‘Global Gag Rule’ Continues to Compromise Women’s Health around the World

by Vins
Published: Last Updated on

The United States’ global gag rule, continues to put people in less developed countries that rely on US aid at risk of sexual health issues. This federal rule—also known as the Mexico City Policy—blocks US federal funding for non-government organizations (NGOs) that provide abortion counseling, referrals, or any kind of abortion services around the world. The Trump-Pence administration reinstated and drastically expanded the global gag rule in March of 2017, just days after the Women’s March in Washington, D.C. and sites around the world. Three years after the new guidelines were implemented, women are still being impacted, Rewire.News and other independent news outlets reported.

This policy was first implemented by the Reagan administration in 1984. It has continuously changed from presidency to presidency, but the Trump administration has advanced the strictest policies yet seen. The rule forces organizations to choose between receiving global health assistance from the US or providing comprehensive reproductive care. The Trump-Pence administration expanded the policy’s scope to go beyond abortion services and family planning care, to include other forms of assistance from the State Department, USAID, Department of Health and Human Services, and Department of Defense. Now the wording of the policy would, according to the Rewire.News report, “deny funding for HIV/AIDS prevention and treatment, nutrition, maternal health, family planning, and malaria.”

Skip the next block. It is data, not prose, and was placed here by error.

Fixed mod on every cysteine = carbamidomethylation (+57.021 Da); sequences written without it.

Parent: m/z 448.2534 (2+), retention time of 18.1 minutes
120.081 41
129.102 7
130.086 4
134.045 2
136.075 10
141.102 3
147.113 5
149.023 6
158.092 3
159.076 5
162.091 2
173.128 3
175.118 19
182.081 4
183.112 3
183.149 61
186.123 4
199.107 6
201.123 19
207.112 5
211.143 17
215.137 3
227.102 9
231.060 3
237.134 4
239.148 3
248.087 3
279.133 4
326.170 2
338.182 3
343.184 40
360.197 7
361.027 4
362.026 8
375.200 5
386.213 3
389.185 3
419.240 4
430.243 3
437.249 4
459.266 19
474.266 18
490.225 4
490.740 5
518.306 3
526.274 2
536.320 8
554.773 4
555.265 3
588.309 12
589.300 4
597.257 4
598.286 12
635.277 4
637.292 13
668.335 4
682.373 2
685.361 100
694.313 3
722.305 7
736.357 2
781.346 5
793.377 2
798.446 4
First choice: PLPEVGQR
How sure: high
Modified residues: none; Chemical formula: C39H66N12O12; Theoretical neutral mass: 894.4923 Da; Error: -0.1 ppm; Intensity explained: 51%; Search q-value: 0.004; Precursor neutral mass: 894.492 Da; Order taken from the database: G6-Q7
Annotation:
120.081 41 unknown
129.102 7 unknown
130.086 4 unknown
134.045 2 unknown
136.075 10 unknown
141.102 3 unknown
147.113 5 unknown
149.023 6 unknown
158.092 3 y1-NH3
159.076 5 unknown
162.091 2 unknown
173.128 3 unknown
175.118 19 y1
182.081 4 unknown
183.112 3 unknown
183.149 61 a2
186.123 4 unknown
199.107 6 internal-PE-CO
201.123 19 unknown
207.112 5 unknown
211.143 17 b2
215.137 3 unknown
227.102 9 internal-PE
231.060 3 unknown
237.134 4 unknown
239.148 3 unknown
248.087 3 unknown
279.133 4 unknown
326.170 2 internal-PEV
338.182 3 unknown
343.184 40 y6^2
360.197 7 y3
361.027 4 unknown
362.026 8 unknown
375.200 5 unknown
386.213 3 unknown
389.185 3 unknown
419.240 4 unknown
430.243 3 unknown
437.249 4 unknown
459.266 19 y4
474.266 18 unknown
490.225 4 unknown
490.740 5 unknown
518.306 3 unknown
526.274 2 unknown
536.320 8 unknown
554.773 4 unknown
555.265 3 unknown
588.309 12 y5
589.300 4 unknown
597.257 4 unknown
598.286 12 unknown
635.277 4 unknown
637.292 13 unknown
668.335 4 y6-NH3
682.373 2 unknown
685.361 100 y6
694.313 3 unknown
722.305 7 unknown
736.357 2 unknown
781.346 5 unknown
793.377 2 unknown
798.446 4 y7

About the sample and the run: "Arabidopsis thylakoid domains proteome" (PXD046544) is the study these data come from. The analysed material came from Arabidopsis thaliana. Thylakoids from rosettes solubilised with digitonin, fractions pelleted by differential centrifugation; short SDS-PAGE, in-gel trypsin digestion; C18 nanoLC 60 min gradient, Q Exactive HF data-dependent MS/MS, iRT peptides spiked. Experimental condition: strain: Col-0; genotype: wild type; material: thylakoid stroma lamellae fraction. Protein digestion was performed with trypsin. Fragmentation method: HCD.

As a result of these changes, fifteen times more US funding for international health programs is now subject to restrictions, , and many organizations that do not even specialize in abortion or family planning are being impacted.

According to Sierra Club, “One study, published in the Lancet, followed three-quarters of a million women in 26 countries over 20 years and found that during previous impositions of the rule, abortions rose by 40 percent in the most affected regions.” British-based NGO, Marie Stopes International, which works in 37 countries around the world to provide contraception and safe abortion, suffered a huge funding gap for continuing to provide abortion services. This cut in finances will lead to 1.8 million unintended pregnancies, 600,000 unsafe abortions, and 4,600 avoidable maternal deaths. So, while the global gag rule continues to disadvantage less developed countries relying on US aid, it has already done substantial damage to feminine health.

The global gag rule has received very limited corporate media coverage. The New York Times has published a plethora of opinion articles from 2001 to 2019 on the policy. The articles, however, cover the politics of the situation without necessarily helping readers to understand the impact that the policy’s impacts on global health organizations, and by extension, women all around the world. While this policy has in fact increased abortion rates, despite the ostensive political intensions behind it, there has also been an impact on nearly all maternal and sexual health issues. The Washington Post covered the story in 2017, but without much detail concerning what impact the policy would have on groups like Marie Stopes International.


Monica Kerrigan and Nelly Munyasia, “Three Years Later, Trump’s ‘Global Gag Rule’ Continues to Devastate Global Health,” Rewire.News, January 23, 2020, https://rewire.news/article/2020/01/23/three-years-later-trumps-global-gag-rule-continues-to-devastate-global-health/.

Karen J. Coates, “The Global Gag Rule Puts a Choke Hold on Contraception,” Sierra Club, October 30, 2019, https://www.sierraclub.org/sierra/2019-6-november-december/protect/global-gag-rule-puts-choke-hold-contraception.

Student Researcher: Madison Miller (North Central College)

Faculty Evaluator: Steve Macek (North Central College)